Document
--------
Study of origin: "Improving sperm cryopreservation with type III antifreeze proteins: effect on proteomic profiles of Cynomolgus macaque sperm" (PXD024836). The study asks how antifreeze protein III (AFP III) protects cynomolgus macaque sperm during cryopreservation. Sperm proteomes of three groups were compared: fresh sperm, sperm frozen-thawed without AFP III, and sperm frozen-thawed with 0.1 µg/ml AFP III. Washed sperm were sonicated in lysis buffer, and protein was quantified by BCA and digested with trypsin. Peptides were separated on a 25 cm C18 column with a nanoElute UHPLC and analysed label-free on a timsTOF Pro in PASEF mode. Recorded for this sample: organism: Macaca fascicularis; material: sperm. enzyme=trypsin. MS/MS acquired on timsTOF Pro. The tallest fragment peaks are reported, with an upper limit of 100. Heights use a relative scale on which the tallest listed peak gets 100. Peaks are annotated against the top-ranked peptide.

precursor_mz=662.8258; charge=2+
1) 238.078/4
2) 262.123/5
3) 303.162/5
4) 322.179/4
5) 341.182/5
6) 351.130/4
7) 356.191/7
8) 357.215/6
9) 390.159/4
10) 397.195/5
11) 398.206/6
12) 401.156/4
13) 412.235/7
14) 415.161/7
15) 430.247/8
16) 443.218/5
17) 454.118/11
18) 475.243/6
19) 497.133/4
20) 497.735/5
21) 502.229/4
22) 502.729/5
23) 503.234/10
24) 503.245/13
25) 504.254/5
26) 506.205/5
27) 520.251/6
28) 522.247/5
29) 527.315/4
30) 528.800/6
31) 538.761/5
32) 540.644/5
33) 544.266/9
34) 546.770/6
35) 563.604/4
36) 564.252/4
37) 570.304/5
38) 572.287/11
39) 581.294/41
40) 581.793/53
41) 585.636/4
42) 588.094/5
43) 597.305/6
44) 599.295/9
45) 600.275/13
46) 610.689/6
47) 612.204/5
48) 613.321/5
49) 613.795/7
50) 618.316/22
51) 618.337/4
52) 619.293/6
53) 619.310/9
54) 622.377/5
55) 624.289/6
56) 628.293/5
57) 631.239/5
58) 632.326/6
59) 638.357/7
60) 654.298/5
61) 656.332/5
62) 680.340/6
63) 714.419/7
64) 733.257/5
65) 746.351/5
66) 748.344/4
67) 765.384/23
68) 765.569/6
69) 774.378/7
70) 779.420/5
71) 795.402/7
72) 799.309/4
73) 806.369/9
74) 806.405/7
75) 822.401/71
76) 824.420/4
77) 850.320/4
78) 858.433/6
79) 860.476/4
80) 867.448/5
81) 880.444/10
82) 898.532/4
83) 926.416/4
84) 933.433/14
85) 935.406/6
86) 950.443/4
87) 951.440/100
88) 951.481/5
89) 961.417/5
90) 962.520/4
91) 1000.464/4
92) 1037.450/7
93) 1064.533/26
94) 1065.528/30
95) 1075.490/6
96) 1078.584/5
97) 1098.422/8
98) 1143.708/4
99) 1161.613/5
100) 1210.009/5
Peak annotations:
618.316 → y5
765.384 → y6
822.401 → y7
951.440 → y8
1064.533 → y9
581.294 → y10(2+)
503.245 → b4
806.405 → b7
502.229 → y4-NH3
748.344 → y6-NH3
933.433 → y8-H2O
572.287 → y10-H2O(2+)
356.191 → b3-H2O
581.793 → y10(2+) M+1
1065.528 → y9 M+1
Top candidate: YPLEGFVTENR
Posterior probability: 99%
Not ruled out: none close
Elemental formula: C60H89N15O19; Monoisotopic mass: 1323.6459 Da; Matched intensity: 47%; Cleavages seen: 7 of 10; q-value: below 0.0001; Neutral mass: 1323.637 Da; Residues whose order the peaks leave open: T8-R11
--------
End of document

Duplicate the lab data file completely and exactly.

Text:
Study of origin: "Improving sperm cryopreservation with type III antifreeze proteins: effect on proteomic profiles of Cynomolgus macaque sperm" (PXD024836). The study asks how antifreeze protein III (AFP III) protects cynomolgus macaque sperm during cryopreservation. Sperm proteomes of three groups were compared: fresh sperm, sperm frozen-thawed without AFP III, and sperm frozen-thawed with 0.1 µg/ml AFP III. Washed sperm were sonicated in lysis buffer, and protein was quantified by BCA and digested with trypsin. Peptides were separated on a 25 cm C18 column with a nanoElute UHPLC and analysed label-free on a timsTOF Pro in PASEF mode. Recorded for this sample: organism: Macaca fascicularis; material: sperm. enzyme=trypsin. MS/MS acquired on timsTOF Pro. The tallest fragment peaks are reported, with an upper limit of 100. Heights use a relative scale on which the tallest listed peak gets 100. Peaks are annotated against the top-ranked peptide.

precursor_mz=662.8258; charge=2+
1) 238.078/4
2) 262.123/5
3) 303.162/5
4) 322.179/4
5) 341.182/5
6) 351.130/4
7) 356.191/7
8) 357.215/6
9) 390.159/4
10) 397.195/5
11) 398.206/6
12) 401.156/4
13) 412.235/7
14) 415.161/7
15) 430.247/8
16) 443.218/5
17) 454.118/11
18) 475.243/6
19) 497.133/4
20) 497.735/5
21) 502.229/4
22) 502.729/5
23) 503.234/10
24) 503.245/13
25) 504.254/5
26) 506.205/5
27) 520.251/6
28) 522.247/5
29) 527.315/4
30) 528.800/6
31) 538.761/5
32) 540.644/5
33) 544.266/9
34) 546.770/6
35) 563.604/4
36) 564.252/4
37) 570.304/5
38) 572.287/11
39) 581.294/41
40) 581.793/53
41) 585.636/4
42) 588.094/5
43) 597.305/6
44) 599.295/9
45) 600.275/13
46) 610.689/6
47) 612.204/5
48) 613.321/5
49) 613.795/7
50) 618.316/22
51) 618.337/4
52) 619.293/6
53) 619.310/9
54) 622.377/5
55) 624.289/6
56) 628.293/5
57) 631.239/5
58) 632.326/6
59) 638.357/7
60) 654.298/5
61) 656.332/5
62) 680.340/6
63) 714.419/7
64) 733.257/5
65) 746.351/5
66) 748.344/4
67) 765.384/23
68) 765.569/6
69) 774.378/7
70) 779.420/5
71) 795.402/7
72) 799.309/4
73) 806.369/9
74) 806.405/7
75) 822.401/71
76) 824.420/4
77) 850.320/4
78) 858.433/6
79) 860.476/4
80) 867.448/5
81) 880.444/10
82) 898.532/4
83) 926.416/4
84) 933.433/14
85) 935.406/6
86) 950.443/4
87) 951.440/100
88) 951.481/5
89) 961.417/5
90) 962.520/4
91) 1000.464/4
92) 1037.450/7
93) 1064.533/26
94) 1065.528/30
95) 1075.490/6
96) 1078.584/5
97) 1098.422/8
98) 1143.708/4
99) 1161.613/5
100) 1210.009/5
Peak annotations:
618.316 → y5
765.384 → y6
822.401 → y7
951.440 → y8
1064.533 → y9
581.294 → y10(2+)
503.245 → b4
806.405 → b7
502.229 → y4-NH3
748.344 → y6-NH3
933.433 → y8-H2O
572.287 → y10-H2O(2+)
356.191 → b3-H2O
581.793 → y10(2+) M+1
1065.528 → y9 M+1
Top candidate: YPLEGFVTENR
Posterior probability: 99%
Not ruled out: none close
Elemental formula: C60H89N15O19; Monoisotopic mass: 1323.6459 Da; Matched intensity: 47%; Cleavages seen: 7 of 10; q-value: below 0.0001; Neutral mass: 1323.637 Da; Residues whose order the peaks leave open: T8-R11